With its fabled valley nestled between the Pir Panjal and Great Himalayan mountains, its rich religious mix of Buddhism, Hinduism and Sufi Islam, the territory of Kashmir was once celebrated for its beauty and its culture of tolerance, or "Kashmiryat."
But Kashmir, a Muslim-majority state divided between India and Pakistan after they gained independence in 1947, has become a land of tragedy. Twice the cause of wars between India and Pakistan, Kashmir could yet trigger a third war, this time a nuclear clash that would kill millions and doom the global war on terrorism.
So, suddenly, the Bush administration is focusing very hard on what to do about Kashmir.
Of necessity, President Bush is trying to defuse the immediate crisis: the failure of Pakistani President Pervez Musharraf to stop the flow of Islamic terrorists from Pakistani-held Kashmir into Indian-controlled Kashmir. Bush has urged Musharraf to end the infiltration; he's also called on India to forego a military assault against terrorist camps in Pakistani Kashmir, lest the fighting spiral out of control and push smaller Pakistan to use nukes.
The temptation for the administration will be to regard this crisis over Kashmir solely as a terrorist problem. That is certainly how India presents it, especially after Sept. 11.
But the Kashmiri issue will retain its potential to provoke a war unless the administration prods Pakistan and India to rethink the underlying political issue: Who should rule the people of Kashmir?
To find the answer one must look back at Kashmir's sad history. Its Hindu maharajah opted to join with India in 1947, after an invasion by Pakistani tribesman (probably sent by the new government of Pakistan). The United Nations called for Pakistani forces to withdraw from the third of Kashmir they seized, in order to permit Kashmiris to vote on whether to join India or Pakistan. Neither the withdrawal nor the vote ever took place.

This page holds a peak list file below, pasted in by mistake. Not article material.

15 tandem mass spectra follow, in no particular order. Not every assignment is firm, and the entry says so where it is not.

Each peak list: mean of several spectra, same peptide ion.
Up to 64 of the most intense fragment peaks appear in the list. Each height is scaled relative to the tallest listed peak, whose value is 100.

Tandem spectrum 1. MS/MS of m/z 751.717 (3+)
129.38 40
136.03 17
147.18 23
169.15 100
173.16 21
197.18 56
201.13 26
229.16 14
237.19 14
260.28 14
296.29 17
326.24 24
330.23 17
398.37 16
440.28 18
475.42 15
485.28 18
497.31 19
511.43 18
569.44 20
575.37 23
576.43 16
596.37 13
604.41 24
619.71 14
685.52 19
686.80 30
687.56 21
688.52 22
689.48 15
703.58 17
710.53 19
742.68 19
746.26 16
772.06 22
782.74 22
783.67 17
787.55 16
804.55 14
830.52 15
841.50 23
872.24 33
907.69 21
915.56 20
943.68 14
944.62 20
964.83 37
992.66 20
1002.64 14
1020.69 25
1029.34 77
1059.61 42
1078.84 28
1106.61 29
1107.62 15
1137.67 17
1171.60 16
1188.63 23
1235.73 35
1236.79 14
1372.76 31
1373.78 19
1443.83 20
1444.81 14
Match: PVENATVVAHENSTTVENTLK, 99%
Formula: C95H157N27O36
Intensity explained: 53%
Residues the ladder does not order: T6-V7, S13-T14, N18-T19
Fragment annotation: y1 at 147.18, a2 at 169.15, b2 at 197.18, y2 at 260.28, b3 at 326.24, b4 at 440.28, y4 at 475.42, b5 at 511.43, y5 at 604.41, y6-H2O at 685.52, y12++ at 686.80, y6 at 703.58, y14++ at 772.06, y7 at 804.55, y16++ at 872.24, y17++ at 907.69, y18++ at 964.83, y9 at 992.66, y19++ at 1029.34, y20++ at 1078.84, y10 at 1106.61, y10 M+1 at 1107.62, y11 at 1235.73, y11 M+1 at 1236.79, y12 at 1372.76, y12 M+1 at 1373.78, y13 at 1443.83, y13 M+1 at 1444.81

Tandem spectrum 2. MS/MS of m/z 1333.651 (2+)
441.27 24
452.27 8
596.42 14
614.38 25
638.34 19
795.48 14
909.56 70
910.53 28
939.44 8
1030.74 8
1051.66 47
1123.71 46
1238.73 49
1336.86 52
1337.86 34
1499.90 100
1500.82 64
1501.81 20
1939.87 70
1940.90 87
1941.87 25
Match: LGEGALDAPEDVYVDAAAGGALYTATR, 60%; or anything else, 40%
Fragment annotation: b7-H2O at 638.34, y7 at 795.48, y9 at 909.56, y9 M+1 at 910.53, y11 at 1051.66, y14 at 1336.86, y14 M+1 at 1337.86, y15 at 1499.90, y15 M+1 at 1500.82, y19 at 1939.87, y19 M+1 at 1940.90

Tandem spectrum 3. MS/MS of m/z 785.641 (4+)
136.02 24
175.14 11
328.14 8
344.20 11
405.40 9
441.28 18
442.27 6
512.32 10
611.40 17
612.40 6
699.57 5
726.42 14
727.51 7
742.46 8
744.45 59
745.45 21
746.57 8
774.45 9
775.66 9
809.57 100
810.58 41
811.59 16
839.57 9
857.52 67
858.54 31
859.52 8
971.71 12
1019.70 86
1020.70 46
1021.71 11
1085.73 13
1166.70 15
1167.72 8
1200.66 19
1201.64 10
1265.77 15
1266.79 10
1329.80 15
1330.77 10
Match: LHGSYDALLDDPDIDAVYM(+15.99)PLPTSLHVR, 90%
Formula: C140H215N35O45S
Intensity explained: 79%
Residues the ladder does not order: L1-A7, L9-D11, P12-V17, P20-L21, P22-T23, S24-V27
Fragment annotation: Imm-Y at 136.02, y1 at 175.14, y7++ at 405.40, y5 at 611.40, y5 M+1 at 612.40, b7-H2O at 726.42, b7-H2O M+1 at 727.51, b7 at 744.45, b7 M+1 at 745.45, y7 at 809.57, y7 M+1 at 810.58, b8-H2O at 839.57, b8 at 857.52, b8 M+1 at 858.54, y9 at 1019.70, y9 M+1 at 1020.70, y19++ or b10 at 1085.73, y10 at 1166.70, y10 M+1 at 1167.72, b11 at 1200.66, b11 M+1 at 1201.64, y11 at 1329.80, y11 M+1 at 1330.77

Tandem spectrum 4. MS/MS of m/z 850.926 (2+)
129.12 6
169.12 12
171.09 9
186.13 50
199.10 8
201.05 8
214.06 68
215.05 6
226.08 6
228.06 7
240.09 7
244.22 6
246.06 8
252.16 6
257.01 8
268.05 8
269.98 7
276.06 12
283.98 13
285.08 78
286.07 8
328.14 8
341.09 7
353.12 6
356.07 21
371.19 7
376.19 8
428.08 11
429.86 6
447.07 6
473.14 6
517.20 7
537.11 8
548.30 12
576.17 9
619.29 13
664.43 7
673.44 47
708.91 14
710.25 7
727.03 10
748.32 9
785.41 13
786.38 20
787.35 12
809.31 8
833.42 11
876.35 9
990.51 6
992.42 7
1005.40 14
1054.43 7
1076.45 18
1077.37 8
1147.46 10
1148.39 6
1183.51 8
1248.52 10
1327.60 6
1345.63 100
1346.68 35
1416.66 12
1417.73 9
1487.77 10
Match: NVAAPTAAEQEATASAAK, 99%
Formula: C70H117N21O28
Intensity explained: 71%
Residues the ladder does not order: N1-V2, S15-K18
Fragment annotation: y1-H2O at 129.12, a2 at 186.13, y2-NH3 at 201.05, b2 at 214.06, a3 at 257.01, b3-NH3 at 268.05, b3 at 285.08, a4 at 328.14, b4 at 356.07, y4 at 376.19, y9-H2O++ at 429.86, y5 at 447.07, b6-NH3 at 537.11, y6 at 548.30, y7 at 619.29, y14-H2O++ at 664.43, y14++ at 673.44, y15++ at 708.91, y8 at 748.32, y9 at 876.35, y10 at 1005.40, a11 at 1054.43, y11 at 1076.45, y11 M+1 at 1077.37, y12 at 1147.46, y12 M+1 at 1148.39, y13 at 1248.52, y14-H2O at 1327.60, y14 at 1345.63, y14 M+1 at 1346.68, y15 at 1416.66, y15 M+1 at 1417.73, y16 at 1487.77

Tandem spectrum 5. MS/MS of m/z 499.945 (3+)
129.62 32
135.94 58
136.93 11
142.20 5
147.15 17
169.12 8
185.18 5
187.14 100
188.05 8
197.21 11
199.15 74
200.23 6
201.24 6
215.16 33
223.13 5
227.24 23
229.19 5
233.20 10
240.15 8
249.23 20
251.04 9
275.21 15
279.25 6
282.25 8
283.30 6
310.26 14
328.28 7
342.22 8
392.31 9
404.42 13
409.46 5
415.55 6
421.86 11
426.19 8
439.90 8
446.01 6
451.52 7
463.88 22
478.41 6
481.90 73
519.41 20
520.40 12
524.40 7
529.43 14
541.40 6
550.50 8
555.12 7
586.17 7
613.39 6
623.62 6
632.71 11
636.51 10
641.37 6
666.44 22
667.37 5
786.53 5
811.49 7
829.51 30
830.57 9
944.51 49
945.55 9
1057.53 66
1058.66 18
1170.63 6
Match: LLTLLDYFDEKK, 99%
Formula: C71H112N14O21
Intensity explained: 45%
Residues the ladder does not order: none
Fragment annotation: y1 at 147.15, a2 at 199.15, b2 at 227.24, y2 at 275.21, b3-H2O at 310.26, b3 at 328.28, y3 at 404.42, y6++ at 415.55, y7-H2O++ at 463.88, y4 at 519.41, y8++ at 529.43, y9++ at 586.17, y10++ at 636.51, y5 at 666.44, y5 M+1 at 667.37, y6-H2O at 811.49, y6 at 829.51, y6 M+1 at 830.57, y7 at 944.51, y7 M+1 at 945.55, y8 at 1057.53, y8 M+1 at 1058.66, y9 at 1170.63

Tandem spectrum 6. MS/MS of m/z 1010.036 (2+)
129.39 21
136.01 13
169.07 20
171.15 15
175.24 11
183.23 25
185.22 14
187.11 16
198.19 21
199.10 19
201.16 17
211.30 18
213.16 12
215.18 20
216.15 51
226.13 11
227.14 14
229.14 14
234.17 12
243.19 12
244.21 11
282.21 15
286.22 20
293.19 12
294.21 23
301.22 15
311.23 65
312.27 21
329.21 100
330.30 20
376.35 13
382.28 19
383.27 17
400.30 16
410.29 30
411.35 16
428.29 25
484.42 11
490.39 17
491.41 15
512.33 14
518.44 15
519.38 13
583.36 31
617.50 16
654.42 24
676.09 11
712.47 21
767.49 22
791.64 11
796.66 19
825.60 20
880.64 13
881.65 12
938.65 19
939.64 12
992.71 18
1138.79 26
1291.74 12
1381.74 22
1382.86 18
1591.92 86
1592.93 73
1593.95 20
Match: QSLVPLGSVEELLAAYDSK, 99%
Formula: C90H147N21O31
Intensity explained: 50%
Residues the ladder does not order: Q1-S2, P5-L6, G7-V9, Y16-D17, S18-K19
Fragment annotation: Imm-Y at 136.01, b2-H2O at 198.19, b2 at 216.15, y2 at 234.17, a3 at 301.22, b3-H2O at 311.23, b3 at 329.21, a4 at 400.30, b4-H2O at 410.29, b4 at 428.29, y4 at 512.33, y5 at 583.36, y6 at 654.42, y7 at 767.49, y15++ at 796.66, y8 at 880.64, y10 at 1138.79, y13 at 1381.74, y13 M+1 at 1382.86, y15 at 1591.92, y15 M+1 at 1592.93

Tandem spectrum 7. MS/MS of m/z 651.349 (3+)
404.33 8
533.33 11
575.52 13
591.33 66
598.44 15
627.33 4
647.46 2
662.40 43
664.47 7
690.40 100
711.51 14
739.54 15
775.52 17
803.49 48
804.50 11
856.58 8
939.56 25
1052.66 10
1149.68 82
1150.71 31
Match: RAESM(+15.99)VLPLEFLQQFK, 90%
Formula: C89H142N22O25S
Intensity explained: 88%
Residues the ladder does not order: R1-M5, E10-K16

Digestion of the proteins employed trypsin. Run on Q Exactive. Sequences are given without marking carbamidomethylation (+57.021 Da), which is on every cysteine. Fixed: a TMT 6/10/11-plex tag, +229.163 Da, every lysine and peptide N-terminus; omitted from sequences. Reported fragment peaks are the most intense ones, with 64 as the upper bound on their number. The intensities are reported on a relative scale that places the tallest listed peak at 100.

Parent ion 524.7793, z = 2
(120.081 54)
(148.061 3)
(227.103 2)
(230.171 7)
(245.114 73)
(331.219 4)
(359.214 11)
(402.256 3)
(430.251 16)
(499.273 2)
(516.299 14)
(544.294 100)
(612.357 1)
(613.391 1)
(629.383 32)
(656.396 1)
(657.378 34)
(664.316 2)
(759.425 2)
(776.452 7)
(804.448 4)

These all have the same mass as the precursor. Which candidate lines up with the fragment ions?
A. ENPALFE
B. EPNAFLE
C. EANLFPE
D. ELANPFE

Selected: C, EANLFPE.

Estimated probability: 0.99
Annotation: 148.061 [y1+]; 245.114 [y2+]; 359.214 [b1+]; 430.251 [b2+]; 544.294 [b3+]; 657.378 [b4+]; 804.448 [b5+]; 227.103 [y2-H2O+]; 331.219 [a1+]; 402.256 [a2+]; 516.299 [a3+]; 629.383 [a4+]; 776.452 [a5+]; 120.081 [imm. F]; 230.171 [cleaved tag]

No one ever asked the Kashmiris whether they would prefer independence to joining Pakistan or India (most would). Pakistan believes it should be the home for all the subcontinent's Muslims, while India fears the loss of Kashmir would provoke separatist thought among 150 million Muslim citizens in its secular state.
Still, Indian-held Kashmir might have prospered had New Delhi continued to grant it the autonomy that had been promised in 1947. Instead, Indian repression and rigged local elections alienated Kashmiris, and provoked Kashmiri separatist movements. India poured immense numbers of soldiers into the region and tens of thousands of Kashmiris died in fighting or reprisals.
Not surprisingly, Kashmiryat traditions in the predominantly Muslim Kashmir valley broke down, and thousands of local Hindus fled. Radical Pakistani and Arab Islamists who had trained to fight in Afghanistan took up the Kashmir cause. Based in Pakistani Kashmir and helped by Pakistani intelligence, they not only targeted Indians but tried to impose radical Islam on moderate Kashmiris. They also indoctrinated many Kashmiri youths on the Indian side.
Caught between Pakistani Islamists and Indian military repression, ordinary Kashmiris were never asked what they really wanted.
"Their point of view must be taken into consideration if there is to be a solution to the conflict over Kashmir," says Farooq Kathwari, a Muslim Kashmiri-American, who has done some of the most original thinking on this subject.
Kathwari left Kashmir in 1965 to study for an MBA at New York University and rose to become CEO of the furniture company, Ethan Allen Interiors Inc. A personal tragedy impelled him to get involved in the Kashmiri issue. In 1992, his son Imran, a student at McGill University, was killed in Afghanistan; the young man went without his parents knowledge to fight the Russian-backed regime (that America opposed) in Kabul. Says Kathwari, "We have to do something positive to save young people, to create sanity, not to let young people die in this way."
So Kathwari created the Kashmir Study Group, an independent body of experts on the region, and has himself met with Musharraf and top Indian leaders. The Study Group's conclusion (not endorsed by either side): Kashmiris should have the right to rule themselves within India or Pakistan, a limited sovereignty that leaves Kashmir divided but without the presence of either Indian or Pakistani troops.
The Study Group may not have the perfect formula. But it has the right approach. The Bush team should take notice.
Only when Indian, Pakistani and Western leaders focus on the needs of ordinary Kashmiris, will they find the way to end the conflict over Kashmir.
Trudy Rubin is a columnist and editorial-board member for the Philadelphia Inquirer. Her e-mail address is firstname.lastname@example.org.